MLPs offer an excellent value. Underlying trends in the US shale boom are improving and MLPs’ 6.5% tax advantaged yields are compelling. Though yields have increased and the Federal Reserve will continue to taper its unprecedented accommodation policy, we believe most of that damage is priced into MLPs.

Three basic investment rules now apply to MLPs: Buy low. Buy value. Buy panic.

  • Since the beginning of the year, the yield on the 10 year US Treasury has backed up from 1.6% to nearly 2.5%. While the market anticipates higher yields as the Federal Reserve reduces its unprecedented accommodation, we believe much of the interest rate correction in the MLP sector has occurred and that a slow gradual rise in rates will occur over the next three years with nominal negative impact to MLPs.
  • MLPs still offer a very attractive tax advantaged income offering. The index currently yields 6.5%.
  • Relative to the 10 year benchmark MLPs trade at a high spread. Currently the MLP index yields 414 basis points over the US Treasury. Historically, when investors have bought MLPs at 400 BPs over the US Treasury, they have been rewarded.
  • As the domestic energy sector adjusts to the lower oil and gas prices, we expect a resumption in growth and confidence in the US shale renaissance. With that resumption of growth, the MLP sector should enjoy solid price appreciation as spreads normalize and higher distribution growth prospects are again priced into MLP valuations.
  • Following last year’s historic decline in oil prices, MLPs declined due to the direct and indirect influence of the commodity’s price decline on the sector.
  • Natural gas prices are under great pressure which historically is when a commodity sector bottoms.

We believe the worst in commodity price behavior is behind us and that much of the impact of higher rates is priced into the MLP market. From these levels, we would expect low double digit returns for investors in MLPs driven by a growing tax advantaged yield of 6.5% and distribution growth in the 4-7% range for the next few years. Relative to other asset classes, we believe that MLPs offer one of the most attractive investment options for investors seeking stable growing income for retirement and financial stability.

*The above includes previously copyrighted material reprinted with permission.

2015/YTD Market Stats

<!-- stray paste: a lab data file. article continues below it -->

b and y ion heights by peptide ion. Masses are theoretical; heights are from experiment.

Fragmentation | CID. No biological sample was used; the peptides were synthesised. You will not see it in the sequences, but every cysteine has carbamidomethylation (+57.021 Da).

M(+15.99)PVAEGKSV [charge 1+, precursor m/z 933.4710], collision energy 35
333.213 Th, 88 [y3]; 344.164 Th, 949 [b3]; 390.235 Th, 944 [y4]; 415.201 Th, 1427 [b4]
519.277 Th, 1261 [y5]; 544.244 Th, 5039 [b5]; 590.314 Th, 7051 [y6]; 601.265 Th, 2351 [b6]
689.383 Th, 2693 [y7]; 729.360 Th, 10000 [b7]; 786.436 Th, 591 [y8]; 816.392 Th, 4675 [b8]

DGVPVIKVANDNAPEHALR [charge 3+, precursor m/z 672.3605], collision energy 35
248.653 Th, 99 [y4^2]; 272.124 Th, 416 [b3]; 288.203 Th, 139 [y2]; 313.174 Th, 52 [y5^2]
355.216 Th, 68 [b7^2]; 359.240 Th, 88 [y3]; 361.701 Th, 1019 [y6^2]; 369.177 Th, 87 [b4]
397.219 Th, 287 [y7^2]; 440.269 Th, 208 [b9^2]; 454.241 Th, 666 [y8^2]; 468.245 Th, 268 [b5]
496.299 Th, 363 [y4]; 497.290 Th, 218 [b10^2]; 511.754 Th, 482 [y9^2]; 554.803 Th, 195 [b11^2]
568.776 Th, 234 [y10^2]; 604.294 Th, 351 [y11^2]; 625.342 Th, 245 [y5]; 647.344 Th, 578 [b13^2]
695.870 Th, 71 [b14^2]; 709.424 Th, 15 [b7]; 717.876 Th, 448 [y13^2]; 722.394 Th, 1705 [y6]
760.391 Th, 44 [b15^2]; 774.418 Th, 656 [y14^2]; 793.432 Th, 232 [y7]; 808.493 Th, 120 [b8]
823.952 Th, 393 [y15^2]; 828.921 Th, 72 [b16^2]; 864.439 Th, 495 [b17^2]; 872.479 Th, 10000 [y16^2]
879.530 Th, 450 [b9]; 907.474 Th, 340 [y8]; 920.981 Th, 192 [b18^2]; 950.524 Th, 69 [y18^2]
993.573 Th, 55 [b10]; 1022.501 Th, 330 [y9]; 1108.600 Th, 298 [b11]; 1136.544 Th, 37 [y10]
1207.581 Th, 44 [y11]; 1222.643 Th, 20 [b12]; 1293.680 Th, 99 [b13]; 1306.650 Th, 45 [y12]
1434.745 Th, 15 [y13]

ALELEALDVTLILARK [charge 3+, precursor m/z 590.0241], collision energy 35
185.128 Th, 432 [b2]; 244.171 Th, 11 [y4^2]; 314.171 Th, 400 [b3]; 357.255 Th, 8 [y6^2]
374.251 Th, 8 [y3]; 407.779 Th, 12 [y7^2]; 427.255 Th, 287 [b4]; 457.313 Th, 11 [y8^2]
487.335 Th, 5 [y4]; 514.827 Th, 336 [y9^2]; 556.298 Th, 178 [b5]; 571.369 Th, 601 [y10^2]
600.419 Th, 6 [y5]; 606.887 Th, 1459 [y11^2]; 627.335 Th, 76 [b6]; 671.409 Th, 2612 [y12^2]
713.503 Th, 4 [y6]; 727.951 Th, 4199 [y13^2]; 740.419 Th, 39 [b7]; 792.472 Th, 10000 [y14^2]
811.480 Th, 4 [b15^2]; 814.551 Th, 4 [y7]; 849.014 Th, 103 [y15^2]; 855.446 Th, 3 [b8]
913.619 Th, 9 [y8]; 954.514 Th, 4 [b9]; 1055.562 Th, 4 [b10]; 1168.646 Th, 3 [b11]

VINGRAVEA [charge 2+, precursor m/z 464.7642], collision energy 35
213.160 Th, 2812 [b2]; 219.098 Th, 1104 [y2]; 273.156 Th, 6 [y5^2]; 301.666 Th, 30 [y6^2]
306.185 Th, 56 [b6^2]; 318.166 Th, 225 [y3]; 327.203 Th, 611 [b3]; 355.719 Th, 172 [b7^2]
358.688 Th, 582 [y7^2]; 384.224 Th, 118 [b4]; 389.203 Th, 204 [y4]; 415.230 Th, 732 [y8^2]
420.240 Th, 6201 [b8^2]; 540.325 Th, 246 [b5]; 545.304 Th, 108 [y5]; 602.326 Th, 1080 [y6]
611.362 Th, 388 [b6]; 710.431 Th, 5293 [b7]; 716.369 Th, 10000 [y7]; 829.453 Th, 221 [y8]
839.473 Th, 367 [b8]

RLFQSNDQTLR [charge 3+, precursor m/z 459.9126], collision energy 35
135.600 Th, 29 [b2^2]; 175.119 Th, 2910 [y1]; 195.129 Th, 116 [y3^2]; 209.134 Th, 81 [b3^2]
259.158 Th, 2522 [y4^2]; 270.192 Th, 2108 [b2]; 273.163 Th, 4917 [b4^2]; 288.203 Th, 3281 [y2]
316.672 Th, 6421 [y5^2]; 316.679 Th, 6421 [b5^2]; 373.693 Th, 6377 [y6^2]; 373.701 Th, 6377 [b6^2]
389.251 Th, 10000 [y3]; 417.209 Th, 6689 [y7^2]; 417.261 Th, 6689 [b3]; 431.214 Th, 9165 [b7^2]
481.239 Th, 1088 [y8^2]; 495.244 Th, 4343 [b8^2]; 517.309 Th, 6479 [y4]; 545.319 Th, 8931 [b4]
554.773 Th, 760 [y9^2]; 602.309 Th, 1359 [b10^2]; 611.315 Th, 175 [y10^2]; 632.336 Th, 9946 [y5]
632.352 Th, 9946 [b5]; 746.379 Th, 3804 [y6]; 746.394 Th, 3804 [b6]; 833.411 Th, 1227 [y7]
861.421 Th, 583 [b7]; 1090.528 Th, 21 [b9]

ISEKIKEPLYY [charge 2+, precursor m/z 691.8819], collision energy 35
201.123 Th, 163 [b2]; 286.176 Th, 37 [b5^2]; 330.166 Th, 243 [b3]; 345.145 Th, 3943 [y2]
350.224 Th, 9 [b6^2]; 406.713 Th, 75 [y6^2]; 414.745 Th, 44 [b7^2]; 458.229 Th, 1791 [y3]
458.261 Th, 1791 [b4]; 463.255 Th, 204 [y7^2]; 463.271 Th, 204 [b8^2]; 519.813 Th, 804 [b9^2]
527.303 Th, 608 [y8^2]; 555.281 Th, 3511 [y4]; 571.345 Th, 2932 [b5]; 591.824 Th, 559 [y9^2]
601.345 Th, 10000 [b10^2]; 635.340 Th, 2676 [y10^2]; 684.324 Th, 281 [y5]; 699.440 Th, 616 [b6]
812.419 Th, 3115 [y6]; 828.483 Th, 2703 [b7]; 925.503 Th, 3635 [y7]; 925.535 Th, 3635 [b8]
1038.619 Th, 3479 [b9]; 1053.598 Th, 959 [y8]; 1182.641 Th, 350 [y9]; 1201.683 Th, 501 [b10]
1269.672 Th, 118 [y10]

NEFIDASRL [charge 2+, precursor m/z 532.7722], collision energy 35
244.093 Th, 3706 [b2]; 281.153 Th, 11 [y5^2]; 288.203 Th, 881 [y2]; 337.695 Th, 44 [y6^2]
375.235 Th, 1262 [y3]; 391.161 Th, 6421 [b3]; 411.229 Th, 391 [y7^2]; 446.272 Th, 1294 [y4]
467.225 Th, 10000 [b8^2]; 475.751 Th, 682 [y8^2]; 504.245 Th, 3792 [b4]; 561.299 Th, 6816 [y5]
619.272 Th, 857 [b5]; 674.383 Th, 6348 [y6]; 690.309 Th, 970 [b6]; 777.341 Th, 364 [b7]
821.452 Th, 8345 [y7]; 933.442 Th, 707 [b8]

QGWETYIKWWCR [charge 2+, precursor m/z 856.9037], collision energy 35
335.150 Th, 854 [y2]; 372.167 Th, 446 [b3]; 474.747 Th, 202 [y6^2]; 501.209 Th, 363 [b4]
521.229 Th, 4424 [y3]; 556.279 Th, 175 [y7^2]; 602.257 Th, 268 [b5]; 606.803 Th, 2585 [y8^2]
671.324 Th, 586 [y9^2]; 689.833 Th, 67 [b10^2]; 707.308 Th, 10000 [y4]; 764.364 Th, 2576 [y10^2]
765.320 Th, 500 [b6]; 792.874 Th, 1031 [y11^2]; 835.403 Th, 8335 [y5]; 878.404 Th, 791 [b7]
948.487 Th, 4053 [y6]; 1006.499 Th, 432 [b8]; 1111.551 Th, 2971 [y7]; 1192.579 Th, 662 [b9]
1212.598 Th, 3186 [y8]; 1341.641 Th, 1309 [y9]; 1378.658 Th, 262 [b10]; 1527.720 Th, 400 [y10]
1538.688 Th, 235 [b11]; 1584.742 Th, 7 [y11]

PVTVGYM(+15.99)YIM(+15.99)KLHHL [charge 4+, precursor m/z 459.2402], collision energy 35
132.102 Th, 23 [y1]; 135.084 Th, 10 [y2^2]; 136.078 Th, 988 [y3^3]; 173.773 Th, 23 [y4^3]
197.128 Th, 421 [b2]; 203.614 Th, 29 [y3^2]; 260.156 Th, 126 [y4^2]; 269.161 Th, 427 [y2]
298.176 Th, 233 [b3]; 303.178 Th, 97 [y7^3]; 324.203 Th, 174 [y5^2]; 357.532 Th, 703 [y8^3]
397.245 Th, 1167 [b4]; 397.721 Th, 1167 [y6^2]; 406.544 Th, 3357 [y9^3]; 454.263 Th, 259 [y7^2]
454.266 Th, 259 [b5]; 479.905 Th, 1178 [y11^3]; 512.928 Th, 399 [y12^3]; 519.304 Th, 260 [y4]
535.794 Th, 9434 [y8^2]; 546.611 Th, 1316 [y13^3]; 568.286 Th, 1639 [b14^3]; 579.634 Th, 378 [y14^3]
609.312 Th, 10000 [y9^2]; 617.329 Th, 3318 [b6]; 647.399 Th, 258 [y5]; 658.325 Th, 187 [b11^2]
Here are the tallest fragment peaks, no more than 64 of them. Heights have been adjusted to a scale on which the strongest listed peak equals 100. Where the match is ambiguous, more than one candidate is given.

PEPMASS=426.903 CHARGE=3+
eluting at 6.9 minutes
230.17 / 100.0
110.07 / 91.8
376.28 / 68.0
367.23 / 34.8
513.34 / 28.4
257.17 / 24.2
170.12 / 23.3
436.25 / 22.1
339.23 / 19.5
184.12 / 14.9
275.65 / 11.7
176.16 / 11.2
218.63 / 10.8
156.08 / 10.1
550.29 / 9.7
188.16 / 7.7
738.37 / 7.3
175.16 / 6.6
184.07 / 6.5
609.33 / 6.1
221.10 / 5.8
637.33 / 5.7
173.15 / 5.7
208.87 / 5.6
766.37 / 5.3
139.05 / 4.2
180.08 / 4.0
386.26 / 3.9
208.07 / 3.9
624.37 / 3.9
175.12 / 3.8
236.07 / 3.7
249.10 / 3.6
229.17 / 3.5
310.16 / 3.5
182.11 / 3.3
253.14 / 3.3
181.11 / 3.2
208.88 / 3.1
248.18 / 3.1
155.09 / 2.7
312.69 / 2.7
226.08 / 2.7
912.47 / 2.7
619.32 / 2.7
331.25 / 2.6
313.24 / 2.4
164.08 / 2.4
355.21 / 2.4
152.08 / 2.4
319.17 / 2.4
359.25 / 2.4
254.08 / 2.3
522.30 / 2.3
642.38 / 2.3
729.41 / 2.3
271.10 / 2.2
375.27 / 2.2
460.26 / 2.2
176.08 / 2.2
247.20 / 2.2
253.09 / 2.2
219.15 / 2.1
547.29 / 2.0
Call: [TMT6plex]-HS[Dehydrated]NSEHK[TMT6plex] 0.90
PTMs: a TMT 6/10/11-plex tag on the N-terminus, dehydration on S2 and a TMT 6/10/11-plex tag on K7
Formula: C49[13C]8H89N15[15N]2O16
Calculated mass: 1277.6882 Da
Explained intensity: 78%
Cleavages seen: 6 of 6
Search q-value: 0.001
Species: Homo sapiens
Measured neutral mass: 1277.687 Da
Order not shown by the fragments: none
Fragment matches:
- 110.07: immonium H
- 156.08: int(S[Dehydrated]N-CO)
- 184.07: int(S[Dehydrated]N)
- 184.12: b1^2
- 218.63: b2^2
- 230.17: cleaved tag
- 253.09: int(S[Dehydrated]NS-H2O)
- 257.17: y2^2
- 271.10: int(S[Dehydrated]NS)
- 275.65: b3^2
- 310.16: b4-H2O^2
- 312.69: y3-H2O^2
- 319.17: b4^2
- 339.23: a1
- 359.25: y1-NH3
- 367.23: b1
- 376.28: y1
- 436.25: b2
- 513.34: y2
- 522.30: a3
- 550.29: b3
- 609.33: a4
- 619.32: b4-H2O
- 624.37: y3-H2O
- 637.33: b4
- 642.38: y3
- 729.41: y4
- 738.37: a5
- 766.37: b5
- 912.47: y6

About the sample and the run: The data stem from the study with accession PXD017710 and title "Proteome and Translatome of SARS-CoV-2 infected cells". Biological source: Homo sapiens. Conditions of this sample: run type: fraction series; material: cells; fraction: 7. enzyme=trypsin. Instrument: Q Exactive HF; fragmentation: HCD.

Over the next couple of reports, we’ll spend some time reviewing what took place last quarter as well as the first six months of the year, while providing insight into where we stand moving into Q3 2015. Today, we wanted to provide a quick performance overview summary. The US Equity market’s positive run ended last quarter but it wasn’t enough to move the 2015 returns into the red this year, so the market is still in the black for the year. The SPDR S&P 500 ETF SPY fell -0.28% last quarter, yet it is still up 0.15% for the year. All of the other major US Equity ETFs were down last quarter, and they have still managed to keep their positive returns for the year, most of which are better than the other asset classes. The average performance of the domestic equity proxies shown in the table below was +2.98 thru the first six months of the year.

The next best asset class in 2015 has been International Equities. The average International ETF proxy is up 1.93, roughly 1% below the average US Equity performance. Year to date, both Emerging Markets and Developed Markets have offered opportunities, but Developed Markets have taken the winners medal, as the iShares MSCI EAFE Index Fund EFA is up 4.36%, compared to the iShares MSCI Emerging Index EEM, which his up 0.84%. These areas were not immune to the underperformance last quarter, as all of the International proxies were in the red during Q2 2015.

Most of the major Fixed Income, Commodities and Foreign Currency proxies were in negative last quarter as well as for the year.

YTD Performance: 12/31/2014 – 6/30/2015

Picture of YTD market stats

The returns for indexes, ETFs, futures, and stocks do not reflect dividends and are based on the last sale for the date requested. Returns for mutual funds do account for distributions. Performance data does not include all transaction costs. Past performance is not indicative of future results. Potential for profits is accompanied by possibility of loss.

The Good, the Bad and The Not-so-Ugly, UPDATE

Looking back to our January 2015 Market Outlook piece “The good, the bad and the not so ugly” I thought you may appreciate a rolling market update by way of what we got right, and maybe not so right:

The Good:

The Outlook:

  • A strong Fed leadership to maintain low interest rates and low inflation

What did we have to say? …No rate hikes until the second half of the year—and that,”rate hikes should not be feared with the strong Fed leadership that’s committed to gentle changes in the name of stable US markets.” So far, STILL RIGHT.

  • Domestic Equities still occupy the #1 spot for top performing assets

What did we have to say? “Stocks maintaining a strong hold on the #1 spot is good for future growth prospects of US markets. Next year, and early on, will prove difficult for those who have benefited from buy-and-hold or point-and-shoot investment management  —  the market returns will come from less stocks and fewer sectors, and will also require a disciplined, focused and narrow approach in order to have a winning portfolio. Volatility will be alive and well, and the selective investor will outperform those in a Vanguard S&P 500 index fund.” STILL RIGHT.

  • A strong and growing GDP

What did we have to say? “It’s not a far reach to expect lower oil prices to give rise to consumer spending, which should help boost revenues for stores, restaurants, hotels, and more.” RIGHT.